The Feast, by Margaret Kennedy, 1950
The Feast, by Margaret Kennedy, 1950

Post Format:  Top Five Reasons I Love This Book

1. The plot structure:  This author grabbed me by starting with the catastrophic ending.  Because you see, there were survivors.  Some of the guests were enjoying an outdoors party on a nearby cliff when the horrific event happened.  Their flashback stories, along with diary entries of other guests and various letters paint a colorful picture of the lodgers and the week leading up to the disaster.  Kennedy doesn’t reveal who lives and who dies until the last pages.  The suspense she builds on this point, including one guest who left the inn for the party at the last minute, had me biting my fingernails.

2. The setting: I have an affinity for English novels.  If they are set along a craggy coast like this one, that’s even better.

3. The Characters:  Let’s see, by my count there are 16 main characters.  That is a lot for a mere 300-page book.  It is testament to Kennedy’s writing that all are well formed and unforgettable.

BONUS BIT: This vintage railway poster advertising vacationing in Cornwall, England where this story this story takes place.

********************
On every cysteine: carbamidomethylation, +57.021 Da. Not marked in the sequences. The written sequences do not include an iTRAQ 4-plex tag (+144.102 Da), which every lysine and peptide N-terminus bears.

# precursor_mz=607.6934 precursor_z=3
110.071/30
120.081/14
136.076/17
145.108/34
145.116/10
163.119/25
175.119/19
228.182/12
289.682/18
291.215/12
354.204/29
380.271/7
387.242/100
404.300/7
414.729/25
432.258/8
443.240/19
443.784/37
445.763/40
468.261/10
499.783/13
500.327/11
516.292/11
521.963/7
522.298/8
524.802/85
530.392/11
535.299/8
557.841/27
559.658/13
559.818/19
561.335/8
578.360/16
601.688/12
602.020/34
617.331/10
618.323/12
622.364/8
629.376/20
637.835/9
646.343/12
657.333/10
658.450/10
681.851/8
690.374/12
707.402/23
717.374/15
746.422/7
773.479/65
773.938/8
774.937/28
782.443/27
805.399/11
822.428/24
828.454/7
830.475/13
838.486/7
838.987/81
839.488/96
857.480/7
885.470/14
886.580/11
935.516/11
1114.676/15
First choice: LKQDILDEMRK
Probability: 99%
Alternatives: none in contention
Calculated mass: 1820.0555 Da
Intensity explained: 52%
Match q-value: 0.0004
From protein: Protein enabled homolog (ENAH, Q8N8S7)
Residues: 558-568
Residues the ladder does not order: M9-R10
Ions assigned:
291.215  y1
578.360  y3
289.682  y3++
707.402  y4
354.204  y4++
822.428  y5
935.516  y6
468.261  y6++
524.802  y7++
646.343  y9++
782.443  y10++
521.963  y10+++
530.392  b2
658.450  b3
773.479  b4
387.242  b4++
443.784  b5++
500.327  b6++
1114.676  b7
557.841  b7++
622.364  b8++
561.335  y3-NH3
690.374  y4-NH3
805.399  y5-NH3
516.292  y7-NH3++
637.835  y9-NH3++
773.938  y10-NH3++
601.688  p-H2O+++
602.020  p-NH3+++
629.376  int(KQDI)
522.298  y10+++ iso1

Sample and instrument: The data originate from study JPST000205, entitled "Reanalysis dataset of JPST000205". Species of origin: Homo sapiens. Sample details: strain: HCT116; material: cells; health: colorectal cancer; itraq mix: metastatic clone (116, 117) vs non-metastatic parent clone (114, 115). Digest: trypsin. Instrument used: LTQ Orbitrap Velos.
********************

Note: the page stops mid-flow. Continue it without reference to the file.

BONUS BIT: This vintage railway poster advertises vacationing in Cornwall, England where this story takes place.

The author includes many noble characters like Nancibel, the hardworking young house maid.  Then there are the three Cove sisters whose good hearts and hospitality make possible “The Feast,” the party that ends up saving the lives of those who attend.

But it’s Kennedy’s nasty characters that really make the story.  After all, who doesn’t like a good villain or two or three…  Take for instance Mrs. Cove, a mother so twisted by greed, she puts her three young daughters in danger more than once in hopes they will perish and she’ll get their inheritance.  Then there is the Cannon Braxton who is banned from preaching for life because of his brutal tirades.  Finally there is the self-absorbed, bed-ridden Lady Gifford.  Though a wife and a mother, she knowingly swallows a tapeworm to achieve an unhealthy weight loss.  We later learn she’s guilty of even worse deeds.

4. The Real-Time History:  I’ve read many books set in World War II, but few set in its aftermath.  Kennedy published this book in 1950.  Post War England was her life, and it naturally made its way into The Feast.  I learned that English citizens were still dealing with food rationing years after the war.  Also, the devastation wrought by the constant bombing caused extreme housing shortages.  The war also lead to financial ruin for some privileged families like the Siddals in this tale.  They were forced to turn their stately home into a hotel for income.

5. The Writing.  Many of the world’s greatest female writers hail from England:  The Bronte Sisters, Mary Shelley, and George Elliot to name a few.  But there are also a great many overlooked authors like Kennedy who wove marvelous tales with impeccable prose.   Furrowed Middlebrow, Off the Beaten Page: Lesser Known British Women Writers 1910-1960 is a great web site that celebrates these authors.

QUESTION:  Do you know a novel with a nail-biting ending?